ThetaHealing at the Airport

Traveling has to be hard.

That was the thought that had been circling my head all morning, with the faint buzz of a fly that goes unnoticed at first.

Now I’m standing in the Qantas check-in line, which hasn’t moved much in the last hour. With every minute that passes, the tension mounts, as air-bus passengers bound for LA and Hong Kong awkwardly shuffle their belongings up and down the roped corridor and wonder if they’ll even get to the counter before their flight departs.

With me are 2 huge suitcases that may or may not be over regulation weight, 2 carryons, and 2 loved ones to see me off. I’m starting to worry that I won’t make it. I’m worried that the ticket agent will try to charge me extra for my heavy bags. I worry that there are no aisle seats left to claim. I worry that my carryon is too cumbersome for me to manage on the long trip. I worry about my mom being sad because I’m leaving, about saying goodbye to her and to Steve, about the finality of parting physically with those I love and how geographical distance can be such profound distance, and about whether or not my love can endure that distance and about what will happen once I’m– And I’m worried that I won’t get to worry about any this stuff, because I might just miss my flight, waiting in this line.

I sigh and push my hair back into a bun for the 10th time in just as many minutes. This stress feels familiar, like something I should be feeling. Because traveling is hard, and we all know it. Right?

Suddenly I hear the fly. You know what that’s like – the moment when you finally hear the fly buzzing, or the neighbor’s dog barking, and you realize the noise has been going on for quite some time, but you’ve just now become aware of it.

I straighten up and watch the fly circling. “Traveling has to be hard.” Does it? “It’s impossible to travel with ease and comfort.” Is it? I close my eyes, go into a theta state, and clear these beliefs. I download myself with what it feels like to travel with ease, comfort and class, to know that traveling can be easy, to know what it feels like to arrive where I need to with plenty of time to spare. As I open my eyes, there’s a Qantas agent walking towards the stanchions. She opens one of the divides right in front of me and says “Passengers to LA, please come this way.”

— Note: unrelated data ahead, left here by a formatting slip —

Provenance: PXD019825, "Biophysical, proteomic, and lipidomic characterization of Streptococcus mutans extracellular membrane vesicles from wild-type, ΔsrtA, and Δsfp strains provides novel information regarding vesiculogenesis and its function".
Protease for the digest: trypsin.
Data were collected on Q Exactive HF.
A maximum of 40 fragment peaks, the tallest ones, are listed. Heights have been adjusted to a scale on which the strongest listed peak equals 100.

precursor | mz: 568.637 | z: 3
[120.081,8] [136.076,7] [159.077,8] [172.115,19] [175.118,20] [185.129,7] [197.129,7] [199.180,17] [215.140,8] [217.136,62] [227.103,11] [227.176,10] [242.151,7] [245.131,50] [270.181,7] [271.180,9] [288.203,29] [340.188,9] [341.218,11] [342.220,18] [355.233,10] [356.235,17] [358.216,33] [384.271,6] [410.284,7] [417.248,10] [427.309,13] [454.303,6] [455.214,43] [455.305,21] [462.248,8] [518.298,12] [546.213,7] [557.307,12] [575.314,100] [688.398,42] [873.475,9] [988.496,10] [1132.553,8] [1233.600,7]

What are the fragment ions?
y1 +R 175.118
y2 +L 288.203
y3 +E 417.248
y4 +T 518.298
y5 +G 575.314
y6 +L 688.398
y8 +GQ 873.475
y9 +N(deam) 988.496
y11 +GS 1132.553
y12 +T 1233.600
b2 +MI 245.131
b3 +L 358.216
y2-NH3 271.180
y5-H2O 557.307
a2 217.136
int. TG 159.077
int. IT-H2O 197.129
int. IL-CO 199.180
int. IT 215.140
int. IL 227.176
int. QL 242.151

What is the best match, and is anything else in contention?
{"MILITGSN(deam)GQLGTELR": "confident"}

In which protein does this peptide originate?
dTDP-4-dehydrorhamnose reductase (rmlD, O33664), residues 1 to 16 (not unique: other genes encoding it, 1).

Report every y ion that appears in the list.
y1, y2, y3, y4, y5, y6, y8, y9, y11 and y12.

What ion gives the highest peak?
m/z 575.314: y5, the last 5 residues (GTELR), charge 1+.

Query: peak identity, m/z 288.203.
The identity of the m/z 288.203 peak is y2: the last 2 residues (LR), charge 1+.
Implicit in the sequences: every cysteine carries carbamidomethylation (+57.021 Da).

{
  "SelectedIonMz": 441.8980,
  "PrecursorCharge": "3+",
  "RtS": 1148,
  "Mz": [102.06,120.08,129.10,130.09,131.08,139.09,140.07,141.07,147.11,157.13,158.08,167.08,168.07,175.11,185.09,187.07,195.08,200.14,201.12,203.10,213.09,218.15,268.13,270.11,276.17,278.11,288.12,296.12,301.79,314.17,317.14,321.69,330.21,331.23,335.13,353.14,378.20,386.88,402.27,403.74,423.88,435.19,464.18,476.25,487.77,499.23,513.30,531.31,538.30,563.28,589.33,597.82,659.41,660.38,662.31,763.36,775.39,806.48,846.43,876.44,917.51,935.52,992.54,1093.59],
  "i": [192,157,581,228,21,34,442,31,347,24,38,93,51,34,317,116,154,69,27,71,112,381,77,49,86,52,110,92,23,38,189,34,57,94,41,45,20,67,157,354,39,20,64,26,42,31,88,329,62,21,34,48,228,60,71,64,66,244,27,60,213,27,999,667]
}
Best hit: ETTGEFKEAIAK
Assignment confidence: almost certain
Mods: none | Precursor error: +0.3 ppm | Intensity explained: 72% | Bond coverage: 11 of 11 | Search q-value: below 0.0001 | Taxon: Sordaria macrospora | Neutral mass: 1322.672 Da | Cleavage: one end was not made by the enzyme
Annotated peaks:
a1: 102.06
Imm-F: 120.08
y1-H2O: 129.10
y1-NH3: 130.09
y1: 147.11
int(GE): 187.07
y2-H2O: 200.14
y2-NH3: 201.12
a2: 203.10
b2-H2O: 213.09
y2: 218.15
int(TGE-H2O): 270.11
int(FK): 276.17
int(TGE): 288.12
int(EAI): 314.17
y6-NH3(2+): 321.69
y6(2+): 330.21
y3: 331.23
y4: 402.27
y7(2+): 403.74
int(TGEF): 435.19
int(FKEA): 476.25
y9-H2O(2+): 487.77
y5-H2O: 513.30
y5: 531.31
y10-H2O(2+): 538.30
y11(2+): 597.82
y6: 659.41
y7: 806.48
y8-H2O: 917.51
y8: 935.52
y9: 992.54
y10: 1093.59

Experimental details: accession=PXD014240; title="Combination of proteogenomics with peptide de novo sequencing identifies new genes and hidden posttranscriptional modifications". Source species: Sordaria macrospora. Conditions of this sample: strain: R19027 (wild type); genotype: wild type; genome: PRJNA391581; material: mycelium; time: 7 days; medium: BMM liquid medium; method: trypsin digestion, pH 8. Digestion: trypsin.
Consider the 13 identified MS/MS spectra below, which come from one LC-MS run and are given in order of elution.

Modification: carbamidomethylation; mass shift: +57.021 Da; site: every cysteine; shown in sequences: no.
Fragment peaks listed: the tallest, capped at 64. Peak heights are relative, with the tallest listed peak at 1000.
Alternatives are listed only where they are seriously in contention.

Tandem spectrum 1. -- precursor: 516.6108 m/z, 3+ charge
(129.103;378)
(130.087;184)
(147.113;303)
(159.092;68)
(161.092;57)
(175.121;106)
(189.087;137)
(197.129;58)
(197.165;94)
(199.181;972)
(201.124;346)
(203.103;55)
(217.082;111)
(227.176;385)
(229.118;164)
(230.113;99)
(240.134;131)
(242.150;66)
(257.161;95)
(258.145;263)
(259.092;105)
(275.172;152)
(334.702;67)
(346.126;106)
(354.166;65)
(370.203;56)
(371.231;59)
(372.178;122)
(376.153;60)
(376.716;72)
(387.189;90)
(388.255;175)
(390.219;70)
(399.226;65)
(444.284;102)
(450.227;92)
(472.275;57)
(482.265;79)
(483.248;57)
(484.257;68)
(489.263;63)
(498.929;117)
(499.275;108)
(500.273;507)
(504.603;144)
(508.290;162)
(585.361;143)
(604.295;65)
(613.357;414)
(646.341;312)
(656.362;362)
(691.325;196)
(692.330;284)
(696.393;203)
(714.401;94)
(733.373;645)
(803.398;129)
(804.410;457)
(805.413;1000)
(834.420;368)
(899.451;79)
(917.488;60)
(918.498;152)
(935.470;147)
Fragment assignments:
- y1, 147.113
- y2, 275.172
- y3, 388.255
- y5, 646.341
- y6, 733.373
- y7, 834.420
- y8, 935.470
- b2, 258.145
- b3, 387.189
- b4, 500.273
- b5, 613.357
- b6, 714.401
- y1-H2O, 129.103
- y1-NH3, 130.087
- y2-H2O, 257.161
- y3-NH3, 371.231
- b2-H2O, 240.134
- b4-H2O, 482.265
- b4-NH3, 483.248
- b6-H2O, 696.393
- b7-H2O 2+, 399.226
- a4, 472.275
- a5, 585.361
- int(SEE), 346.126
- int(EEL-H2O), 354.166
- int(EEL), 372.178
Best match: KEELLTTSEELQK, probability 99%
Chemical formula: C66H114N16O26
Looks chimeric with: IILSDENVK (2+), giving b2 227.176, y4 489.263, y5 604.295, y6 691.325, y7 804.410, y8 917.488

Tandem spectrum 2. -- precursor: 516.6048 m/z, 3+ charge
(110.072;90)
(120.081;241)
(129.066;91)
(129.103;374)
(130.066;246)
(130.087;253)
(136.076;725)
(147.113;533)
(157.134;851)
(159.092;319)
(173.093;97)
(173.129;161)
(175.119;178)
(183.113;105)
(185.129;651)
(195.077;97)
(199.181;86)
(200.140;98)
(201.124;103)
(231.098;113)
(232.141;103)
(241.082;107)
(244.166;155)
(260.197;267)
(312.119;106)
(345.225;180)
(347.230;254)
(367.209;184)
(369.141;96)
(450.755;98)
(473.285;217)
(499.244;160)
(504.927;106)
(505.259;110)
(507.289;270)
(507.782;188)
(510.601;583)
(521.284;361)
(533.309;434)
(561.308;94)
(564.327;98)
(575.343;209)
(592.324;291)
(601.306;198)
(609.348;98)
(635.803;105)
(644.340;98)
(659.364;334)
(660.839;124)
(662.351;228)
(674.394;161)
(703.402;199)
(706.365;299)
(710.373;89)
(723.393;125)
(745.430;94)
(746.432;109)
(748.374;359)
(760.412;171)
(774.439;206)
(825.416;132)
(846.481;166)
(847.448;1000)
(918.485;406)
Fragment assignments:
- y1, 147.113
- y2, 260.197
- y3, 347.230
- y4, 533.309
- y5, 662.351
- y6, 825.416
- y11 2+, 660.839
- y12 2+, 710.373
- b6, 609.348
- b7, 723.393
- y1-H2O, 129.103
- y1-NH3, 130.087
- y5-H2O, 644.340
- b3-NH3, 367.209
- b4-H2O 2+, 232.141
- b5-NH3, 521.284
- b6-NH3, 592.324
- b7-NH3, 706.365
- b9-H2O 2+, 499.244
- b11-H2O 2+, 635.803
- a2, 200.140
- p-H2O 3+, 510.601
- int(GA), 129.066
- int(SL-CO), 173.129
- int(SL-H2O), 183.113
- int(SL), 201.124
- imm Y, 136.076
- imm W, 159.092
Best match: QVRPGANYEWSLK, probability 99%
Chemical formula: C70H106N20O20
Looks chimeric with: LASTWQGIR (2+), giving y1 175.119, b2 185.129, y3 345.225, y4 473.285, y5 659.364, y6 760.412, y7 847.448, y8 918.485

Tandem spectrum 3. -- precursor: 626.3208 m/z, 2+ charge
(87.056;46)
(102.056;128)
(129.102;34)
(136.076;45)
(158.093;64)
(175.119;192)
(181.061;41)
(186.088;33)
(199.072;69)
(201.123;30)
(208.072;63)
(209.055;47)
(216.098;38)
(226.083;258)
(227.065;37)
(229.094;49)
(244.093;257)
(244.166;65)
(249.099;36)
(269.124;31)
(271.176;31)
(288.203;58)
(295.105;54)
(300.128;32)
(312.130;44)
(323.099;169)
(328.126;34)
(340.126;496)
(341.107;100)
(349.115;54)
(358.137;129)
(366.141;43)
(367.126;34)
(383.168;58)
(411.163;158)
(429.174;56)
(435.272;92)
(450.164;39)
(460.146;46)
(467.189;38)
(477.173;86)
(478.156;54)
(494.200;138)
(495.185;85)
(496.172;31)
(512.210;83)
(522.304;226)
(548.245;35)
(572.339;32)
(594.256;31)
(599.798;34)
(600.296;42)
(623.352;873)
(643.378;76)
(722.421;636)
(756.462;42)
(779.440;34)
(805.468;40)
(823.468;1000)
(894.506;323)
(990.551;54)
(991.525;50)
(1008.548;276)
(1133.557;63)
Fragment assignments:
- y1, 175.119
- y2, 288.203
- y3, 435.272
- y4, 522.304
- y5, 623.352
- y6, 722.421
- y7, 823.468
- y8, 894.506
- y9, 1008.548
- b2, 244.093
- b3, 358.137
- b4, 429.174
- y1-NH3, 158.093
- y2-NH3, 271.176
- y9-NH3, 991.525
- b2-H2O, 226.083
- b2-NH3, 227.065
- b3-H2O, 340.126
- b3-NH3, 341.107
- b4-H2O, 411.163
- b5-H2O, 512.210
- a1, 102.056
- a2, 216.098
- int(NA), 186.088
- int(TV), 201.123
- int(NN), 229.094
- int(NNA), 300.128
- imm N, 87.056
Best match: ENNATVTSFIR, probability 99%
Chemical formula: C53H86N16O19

About a dozen or so travelers emerge from the winding line with sighs of relief, and shoulders a little less compressed. Within 3 minutes I have a boarding pass in my hand (with an aisle seat), an express pass through customs and security, and my bags checked all the way through to San Francisco (by an agent who so lovingly overlooked the 2kg overage of my big yellow suitcase).

As I’m loading my bags onto the conveyor I turn to Steve and say, “Did you see that?” He nods vigorously, a broad smile and wide eyes. “Oh yeah. I saw that.” He then quiets and holds my gaze for a minute. “Did you see that? How one person’s awareness just helped all those people?”


april 9, 2013

 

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